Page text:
By Steve Hansen
QCS Managing Editor
Tucumcari’s wastewater treatment plant may be facing new requirements for expansion, even after the city spent $1 million in American Recovery Act funds a few years ago to increase the plant’s capacity.
There are new water quality regulations coming in 2018 that may require the city to reuse all of the treated wastewater the plant produces and require cleaner water to emerge from the process, according to Doug Powers, city manager.
The city’s water discharge permit from the U.S. Environmental Protection Agency expired on Jan. 31 of last year, according to Jim Winchester, spokesperson for the state environment department, and until it is re-issued, the city continues to work under terms of the existing agreement.
Terms of the new discharge permit, he said, are being worked out between the city; its consultant, HDR Engineering of Albuquerque; the state Surface Water Quality Control Bureau; the federal EPA; and the state environment department.
Questions under discussion include whether the wastewater treatment plant’s current storage pond would qualify as “waters of the U.S.” under the changing definition of that term as new regulations are considered, Winchester said, and whether the new permit will include restrictions on “nutrient” effluent from the Tucumcari Mountain Cheese Factory.
“These are questions we haven’t had to deal with for 20 years,” Powers said, but reflect changes in regulation that have occurred since the city’s current discharge permit took effect.
The storage pond, called Breen’s Pond in the current permit, is not considered “waters of the U.S.” under current definitions, Powers said, but the EPA is developing a definition that would be much broader and could include the city’s storage pond.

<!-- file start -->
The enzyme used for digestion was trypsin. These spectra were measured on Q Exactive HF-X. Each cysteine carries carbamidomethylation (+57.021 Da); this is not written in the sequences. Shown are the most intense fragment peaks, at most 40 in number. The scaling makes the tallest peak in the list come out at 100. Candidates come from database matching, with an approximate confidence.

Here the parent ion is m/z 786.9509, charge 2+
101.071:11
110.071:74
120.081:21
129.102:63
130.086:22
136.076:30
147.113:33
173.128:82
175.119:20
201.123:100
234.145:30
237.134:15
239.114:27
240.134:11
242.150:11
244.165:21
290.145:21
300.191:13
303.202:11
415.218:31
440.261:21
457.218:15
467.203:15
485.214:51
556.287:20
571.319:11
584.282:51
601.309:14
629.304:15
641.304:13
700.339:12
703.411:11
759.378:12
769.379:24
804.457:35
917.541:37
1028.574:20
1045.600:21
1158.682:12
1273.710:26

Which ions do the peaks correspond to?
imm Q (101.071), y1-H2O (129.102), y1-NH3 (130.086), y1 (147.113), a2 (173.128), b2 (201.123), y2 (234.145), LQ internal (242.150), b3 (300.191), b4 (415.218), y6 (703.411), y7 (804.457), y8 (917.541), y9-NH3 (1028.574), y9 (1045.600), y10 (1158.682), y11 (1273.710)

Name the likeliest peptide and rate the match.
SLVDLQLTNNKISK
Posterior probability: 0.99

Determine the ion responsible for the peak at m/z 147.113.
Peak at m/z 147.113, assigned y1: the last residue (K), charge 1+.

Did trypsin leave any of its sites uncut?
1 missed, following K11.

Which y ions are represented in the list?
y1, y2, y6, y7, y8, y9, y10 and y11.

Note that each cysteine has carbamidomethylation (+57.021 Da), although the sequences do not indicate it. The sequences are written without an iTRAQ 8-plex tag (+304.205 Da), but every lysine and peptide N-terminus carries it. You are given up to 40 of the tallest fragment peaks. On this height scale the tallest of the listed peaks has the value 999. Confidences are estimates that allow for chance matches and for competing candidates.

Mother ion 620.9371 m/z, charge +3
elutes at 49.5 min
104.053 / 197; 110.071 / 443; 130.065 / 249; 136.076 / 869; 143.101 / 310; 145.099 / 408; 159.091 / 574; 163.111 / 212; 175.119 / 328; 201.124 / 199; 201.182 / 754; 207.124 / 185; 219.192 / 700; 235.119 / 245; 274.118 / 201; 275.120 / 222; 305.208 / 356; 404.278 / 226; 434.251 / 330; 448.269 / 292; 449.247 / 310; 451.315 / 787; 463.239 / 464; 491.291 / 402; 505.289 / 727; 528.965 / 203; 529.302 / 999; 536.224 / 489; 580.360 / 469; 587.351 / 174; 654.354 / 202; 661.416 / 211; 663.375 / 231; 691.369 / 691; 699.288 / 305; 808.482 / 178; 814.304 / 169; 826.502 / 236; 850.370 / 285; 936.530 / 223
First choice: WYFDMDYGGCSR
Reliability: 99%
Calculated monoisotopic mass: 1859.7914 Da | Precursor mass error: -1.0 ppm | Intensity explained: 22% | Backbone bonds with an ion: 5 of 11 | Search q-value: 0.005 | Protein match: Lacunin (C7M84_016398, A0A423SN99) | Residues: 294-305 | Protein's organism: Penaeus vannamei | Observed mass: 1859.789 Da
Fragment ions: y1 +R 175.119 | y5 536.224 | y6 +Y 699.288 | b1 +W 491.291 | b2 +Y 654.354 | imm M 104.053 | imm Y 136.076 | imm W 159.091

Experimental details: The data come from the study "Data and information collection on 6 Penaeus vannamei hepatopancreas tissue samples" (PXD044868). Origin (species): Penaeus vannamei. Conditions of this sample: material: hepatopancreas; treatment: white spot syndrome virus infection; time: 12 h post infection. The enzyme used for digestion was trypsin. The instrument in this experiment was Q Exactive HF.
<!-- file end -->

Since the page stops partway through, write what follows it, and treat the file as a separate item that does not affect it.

In addition, Powers said, regulations that take effect in 2018 may require the city to re-use all the water that is processed in the plant. Some of that processed water travels via pipeline to the New Mexico State University Agricultural Experimentation Station, where it is being used to water feed crops on an experimental basis.
If all of the processed water must be re-used, however, Powers said, the treatment plant may have to expand again to accommodate facilities, such as new tanks, to allow the water to be stored until it can be reused.
Tucumcari Mountain Cheese Factory owner Chuck Krause and Powers have been discussing contaminants in water that the factory discharges to the wastewater plant for a few months now, both said.
“They used to say that the pH level of my discharge was too high, which would be caustic,” Krause said, “now they say it’s too low, or acid.”
Krause said phosphoric acid used to clean cheese-making equipment is the main contaminant in the plant’s discharge, and he is discussing solutions that would include a tank to allow a continuous, low-level flow from the cheese factory, and a pH meter that would measure the acidity of the plant’s discharge.
Krause acknowledged that production at the cheese factory has increased significantly as orders for the product have increased, and said he is considering an expansion when he can be assured that the plant’s increased business will be permanent.
Powers said the cheese factory is a major provider of well-paid jobs in the city, and said expansion that could add 10 to 12 new jobs.
In the meantime, Krause said, the cheese factory is the largest contributor of water to the treatment plant and the city depends on that volume to keep the treatment plant operating.
“I provide the biggest volume,” he said, “and I pay the biggest bills.”